Residential real-estate prices dropped in November by the most in a year, signaling housing has yet to join the U.S. rebound.
The S&P/Case-Shiller index of home values in 20 cities fell 1.6 percent from November the prior year, the biggest 12-month decrease since December 2009, the group said today in New York. The decline matched the median forecast of economists surveyed by Bloomberg News.
Mounting foreclosures will probably throw more properties on the market this year, further depressing prices, homeowners’ equity and construction.
There has been a lot of debate whether we have been seeing a tepid recovery or a double dip. While the trend and the data suggest the latter, Bloomberg found an analyst with a more palatable explanation for the “tepid” crowd– a “mini double-dip”:
“We’re having what I’d call a mini double-dip in home prices,” Michelle Meyer, senior U.S. economist with Bank of America Merrill Lynch Global Research in New York, said before the report. “Prices will remain pretty weak through the first half of the year. With excess supply on the market, it is still very much a buyers’ market.”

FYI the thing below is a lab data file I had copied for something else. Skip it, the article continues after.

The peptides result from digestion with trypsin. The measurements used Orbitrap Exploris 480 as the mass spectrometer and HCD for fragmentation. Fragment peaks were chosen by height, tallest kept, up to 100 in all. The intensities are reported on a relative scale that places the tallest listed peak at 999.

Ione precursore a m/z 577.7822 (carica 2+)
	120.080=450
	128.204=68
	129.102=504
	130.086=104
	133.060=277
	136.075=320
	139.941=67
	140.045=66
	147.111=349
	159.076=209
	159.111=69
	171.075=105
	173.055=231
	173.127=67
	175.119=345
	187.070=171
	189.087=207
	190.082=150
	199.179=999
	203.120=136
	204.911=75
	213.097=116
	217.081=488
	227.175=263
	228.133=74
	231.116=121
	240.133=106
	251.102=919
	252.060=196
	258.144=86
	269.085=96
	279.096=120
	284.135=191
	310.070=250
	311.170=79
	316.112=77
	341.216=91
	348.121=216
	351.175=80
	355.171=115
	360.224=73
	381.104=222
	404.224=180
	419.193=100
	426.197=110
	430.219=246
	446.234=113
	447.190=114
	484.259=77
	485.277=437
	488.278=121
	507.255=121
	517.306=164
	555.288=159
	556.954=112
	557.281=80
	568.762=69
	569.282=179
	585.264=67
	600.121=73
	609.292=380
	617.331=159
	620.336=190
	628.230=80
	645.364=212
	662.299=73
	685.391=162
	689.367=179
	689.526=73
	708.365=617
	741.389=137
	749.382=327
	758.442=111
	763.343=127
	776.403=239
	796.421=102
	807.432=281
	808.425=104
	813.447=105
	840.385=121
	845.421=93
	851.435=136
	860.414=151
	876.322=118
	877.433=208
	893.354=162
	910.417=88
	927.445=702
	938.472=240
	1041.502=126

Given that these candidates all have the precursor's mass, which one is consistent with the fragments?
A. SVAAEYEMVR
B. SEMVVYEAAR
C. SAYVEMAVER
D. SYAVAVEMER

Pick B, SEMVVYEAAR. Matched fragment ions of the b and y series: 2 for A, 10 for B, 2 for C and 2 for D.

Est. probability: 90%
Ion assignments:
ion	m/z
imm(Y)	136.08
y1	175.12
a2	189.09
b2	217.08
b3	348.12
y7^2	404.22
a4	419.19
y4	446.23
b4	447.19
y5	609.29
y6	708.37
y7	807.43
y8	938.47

Home sales, as we often point out here, are seasonal. Home sales cool the second half of the year, so if things are “pretty weak” in the first half, we don’t expect any improvement in the second half.
Sadly, one of the side effects of “foreclosure-gate” is likely to be a slowdown in foreclosed properties working their way through the market. This “shadow inventory” of foreclosures will continue to do what it has done for the past few years and depress prices. Now that process has been elongated. Until we see a clear improvement in the economy and the foreclosures have worked through the system, we’ll continue to see a true “double-dip”, not the “mini” variety.